Can Transformers Process Recursive Nested Constructions, Like Humans?

Yair Lakretz, Théo Desbordes, Dieuwke Hupkes, Stanislas Dehaene


Abstract
Recursive processing is considered a hallmark of human linguistic abilities. A recent study evaluated recursive processing in recurrent neural language models (RNN-LMs) and showed that such models perform below chance level on embedded dependencies within nested constructions – a prototypical example of recursion in natural language. Here, we study if state-of-the-art Transformer LMs do any better. We test eight different Transformer LMs on two different types of nested constructions, which differ in whether the embedded (inner) dependency is short or long range. We find that Transformers achieve near-perfect performance on short-range embedded dependencies, significantly better than previous results reported for RNN-LMs and humans. However, on long-range embedded dependencies, Transformers’ performance sharply drops below chance level. Remarkably, the addition of only three words to the embedded dependency caused Transformers to fall from near-perfect to below-chance performance. Taken together, our results reveal how brittle syntactic processing is in Transformers, compared to humans.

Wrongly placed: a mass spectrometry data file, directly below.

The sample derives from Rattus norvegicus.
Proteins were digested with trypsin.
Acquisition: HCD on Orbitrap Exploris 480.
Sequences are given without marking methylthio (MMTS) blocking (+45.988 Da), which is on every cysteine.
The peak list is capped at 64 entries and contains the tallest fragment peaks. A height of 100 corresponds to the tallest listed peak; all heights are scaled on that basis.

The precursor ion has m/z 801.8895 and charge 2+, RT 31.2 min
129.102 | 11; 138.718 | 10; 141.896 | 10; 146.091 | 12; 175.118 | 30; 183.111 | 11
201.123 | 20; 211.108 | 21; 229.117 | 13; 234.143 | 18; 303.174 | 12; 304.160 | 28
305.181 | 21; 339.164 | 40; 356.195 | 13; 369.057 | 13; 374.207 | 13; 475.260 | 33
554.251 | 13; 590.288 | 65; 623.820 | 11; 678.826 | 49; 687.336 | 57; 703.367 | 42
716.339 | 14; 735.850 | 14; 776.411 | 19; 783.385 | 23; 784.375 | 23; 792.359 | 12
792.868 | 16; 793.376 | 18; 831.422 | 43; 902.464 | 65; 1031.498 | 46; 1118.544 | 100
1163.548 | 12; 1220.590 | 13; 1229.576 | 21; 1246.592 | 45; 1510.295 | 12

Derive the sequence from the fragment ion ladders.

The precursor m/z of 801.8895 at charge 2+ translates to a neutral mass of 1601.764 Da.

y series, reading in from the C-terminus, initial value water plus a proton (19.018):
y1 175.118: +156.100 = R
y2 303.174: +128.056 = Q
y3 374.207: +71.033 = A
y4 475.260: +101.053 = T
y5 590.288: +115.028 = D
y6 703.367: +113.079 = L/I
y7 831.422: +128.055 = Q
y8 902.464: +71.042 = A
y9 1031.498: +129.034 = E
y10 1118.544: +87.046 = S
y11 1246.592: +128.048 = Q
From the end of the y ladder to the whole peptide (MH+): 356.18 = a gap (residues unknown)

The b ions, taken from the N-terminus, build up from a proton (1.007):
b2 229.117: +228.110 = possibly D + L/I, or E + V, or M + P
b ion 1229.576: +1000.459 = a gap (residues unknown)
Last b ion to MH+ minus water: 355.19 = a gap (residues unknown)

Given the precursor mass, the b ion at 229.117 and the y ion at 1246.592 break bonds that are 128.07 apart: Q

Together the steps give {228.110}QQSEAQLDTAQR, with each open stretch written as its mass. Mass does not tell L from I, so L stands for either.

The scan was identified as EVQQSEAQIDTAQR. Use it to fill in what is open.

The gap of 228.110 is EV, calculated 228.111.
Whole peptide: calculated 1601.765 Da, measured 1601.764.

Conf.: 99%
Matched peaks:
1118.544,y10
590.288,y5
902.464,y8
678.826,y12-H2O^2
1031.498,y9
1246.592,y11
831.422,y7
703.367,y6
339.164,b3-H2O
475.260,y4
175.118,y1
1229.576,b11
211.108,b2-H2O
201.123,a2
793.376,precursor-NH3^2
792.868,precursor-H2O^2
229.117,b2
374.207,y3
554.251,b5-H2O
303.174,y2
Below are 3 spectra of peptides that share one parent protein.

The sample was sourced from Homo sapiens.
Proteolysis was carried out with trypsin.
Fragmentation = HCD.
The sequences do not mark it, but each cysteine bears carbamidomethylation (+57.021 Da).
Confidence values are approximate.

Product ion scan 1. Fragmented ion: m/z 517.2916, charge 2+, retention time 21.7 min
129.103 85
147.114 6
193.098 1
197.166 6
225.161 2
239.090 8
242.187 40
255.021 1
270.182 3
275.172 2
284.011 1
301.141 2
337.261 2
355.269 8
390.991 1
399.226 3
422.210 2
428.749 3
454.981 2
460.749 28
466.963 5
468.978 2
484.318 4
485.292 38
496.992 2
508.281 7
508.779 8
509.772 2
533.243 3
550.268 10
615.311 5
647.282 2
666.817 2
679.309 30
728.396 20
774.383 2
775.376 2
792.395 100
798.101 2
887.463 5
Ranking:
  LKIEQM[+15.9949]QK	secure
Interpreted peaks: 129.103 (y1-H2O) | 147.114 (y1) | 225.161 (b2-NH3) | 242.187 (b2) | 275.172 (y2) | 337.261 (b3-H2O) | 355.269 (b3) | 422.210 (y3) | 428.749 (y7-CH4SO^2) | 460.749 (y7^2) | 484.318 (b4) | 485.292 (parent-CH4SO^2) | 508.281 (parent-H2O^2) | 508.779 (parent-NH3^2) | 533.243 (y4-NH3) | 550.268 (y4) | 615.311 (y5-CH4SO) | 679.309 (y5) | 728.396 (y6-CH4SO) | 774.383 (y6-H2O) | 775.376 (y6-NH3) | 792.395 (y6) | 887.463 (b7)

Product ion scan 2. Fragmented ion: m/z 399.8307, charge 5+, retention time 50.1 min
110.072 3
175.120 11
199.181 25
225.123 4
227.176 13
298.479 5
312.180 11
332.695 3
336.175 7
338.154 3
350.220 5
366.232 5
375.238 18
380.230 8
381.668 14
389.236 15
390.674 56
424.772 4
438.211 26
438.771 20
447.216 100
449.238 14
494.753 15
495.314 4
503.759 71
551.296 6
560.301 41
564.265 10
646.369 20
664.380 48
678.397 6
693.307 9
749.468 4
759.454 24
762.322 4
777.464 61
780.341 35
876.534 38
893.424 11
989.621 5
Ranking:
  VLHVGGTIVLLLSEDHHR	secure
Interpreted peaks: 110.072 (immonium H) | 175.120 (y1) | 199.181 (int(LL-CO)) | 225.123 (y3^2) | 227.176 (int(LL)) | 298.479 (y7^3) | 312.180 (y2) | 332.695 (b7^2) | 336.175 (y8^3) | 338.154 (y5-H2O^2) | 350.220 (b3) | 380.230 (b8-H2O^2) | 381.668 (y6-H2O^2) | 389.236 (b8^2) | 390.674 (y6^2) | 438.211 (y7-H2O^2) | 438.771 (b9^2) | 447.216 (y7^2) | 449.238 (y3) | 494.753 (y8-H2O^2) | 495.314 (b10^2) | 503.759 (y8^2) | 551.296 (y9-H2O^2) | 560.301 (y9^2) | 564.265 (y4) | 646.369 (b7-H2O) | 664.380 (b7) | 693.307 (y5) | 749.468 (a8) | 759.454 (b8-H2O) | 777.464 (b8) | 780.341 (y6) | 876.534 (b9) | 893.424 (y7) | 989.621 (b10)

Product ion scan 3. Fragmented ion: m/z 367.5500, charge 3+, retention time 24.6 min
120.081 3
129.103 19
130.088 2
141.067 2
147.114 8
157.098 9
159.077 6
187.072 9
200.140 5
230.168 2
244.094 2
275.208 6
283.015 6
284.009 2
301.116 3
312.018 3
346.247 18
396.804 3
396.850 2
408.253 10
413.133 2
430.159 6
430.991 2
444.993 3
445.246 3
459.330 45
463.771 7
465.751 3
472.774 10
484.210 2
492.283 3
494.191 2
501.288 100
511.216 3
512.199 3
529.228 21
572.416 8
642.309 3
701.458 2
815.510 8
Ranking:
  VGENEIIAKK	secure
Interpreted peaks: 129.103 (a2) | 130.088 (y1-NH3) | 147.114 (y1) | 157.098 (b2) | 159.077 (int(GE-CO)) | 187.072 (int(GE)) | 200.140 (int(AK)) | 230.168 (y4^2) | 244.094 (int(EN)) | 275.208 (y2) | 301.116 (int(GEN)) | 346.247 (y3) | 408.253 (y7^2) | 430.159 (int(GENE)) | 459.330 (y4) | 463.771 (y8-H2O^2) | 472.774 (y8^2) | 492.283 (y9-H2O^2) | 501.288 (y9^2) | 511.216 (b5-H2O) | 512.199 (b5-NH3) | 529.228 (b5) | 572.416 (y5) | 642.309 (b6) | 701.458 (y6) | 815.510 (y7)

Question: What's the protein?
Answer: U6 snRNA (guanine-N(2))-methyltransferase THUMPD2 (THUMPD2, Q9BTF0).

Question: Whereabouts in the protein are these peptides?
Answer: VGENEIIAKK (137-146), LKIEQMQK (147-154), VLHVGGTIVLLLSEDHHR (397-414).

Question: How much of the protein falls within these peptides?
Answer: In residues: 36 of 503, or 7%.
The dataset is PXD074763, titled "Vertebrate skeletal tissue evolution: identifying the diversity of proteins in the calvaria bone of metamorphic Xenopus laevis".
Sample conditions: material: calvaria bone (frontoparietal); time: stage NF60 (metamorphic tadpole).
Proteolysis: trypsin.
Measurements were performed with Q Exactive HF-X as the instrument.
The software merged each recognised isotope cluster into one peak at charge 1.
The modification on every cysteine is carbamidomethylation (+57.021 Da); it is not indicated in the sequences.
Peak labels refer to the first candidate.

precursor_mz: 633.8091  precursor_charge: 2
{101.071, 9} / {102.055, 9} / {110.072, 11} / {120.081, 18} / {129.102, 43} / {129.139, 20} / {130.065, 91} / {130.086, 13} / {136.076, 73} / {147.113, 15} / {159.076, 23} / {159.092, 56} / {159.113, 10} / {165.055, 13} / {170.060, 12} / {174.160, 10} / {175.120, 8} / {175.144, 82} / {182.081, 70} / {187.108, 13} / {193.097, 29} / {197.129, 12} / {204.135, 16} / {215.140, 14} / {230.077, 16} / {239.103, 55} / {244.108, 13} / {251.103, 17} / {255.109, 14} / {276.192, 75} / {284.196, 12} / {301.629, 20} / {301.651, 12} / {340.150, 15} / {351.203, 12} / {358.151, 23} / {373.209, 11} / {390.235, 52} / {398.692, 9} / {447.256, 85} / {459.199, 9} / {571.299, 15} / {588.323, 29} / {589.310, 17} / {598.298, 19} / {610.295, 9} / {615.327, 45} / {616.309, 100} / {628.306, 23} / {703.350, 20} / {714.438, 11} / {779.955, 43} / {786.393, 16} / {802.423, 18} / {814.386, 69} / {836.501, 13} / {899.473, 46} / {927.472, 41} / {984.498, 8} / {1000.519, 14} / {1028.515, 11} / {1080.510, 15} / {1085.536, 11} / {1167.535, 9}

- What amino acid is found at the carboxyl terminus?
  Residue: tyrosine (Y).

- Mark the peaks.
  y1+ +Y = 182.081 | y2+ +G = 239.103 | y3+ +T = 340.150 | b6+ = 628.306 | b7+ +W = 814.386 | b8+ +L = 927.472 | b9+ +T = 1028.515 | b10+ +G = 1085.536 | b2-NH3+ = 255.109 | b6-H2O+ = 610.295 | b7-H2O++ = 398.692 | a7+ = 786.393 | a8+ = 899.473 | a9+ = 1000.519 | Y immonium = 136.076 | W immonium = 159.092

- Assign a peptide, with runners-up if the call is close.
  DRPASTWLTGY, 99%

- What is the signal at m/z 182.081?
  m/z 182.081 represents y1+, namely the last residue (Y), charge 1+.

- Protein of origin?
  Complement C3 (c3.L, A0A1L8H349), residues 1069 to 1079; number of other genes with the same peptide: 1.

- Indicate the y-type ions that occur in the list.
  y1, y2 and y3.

Anthology ID:
2022.coling-1.285
Volume:
Proceedings of the 29th International Conference on Computational Linguistics
Month:
October
Year:
2022
Address:
Gyeongju, Republic of Korea
Venue:
COLING
SIG:
Publisher:
International Committee on Computational Linguistics
Note:
Pages:
3226–3232
Language:
URL:
https://aclanthology.org/2022.coling-1.285
DOI:
Bibkey:
Cite (ACL):
Yair Lakretz, Théo Desbordes, Dieuwke Hupkes, and Stanislas Dehaene. 2022. Can Transformers Process Recursive Nested Constructions, Like Humans?. In Proceedings of the 29th International Conference on Computational Linguistics, pages 3226–3232, Gyeongju, Republic of Korea. International Committee on Computational Linguistics.
Cite (Informal):
Can Transformers Process Recursive Nested Constructions, Like Humans? (Lakretz et al., COLING 2022)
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PDF:
https://aclanthology.org/2022.coling-1.285.pdf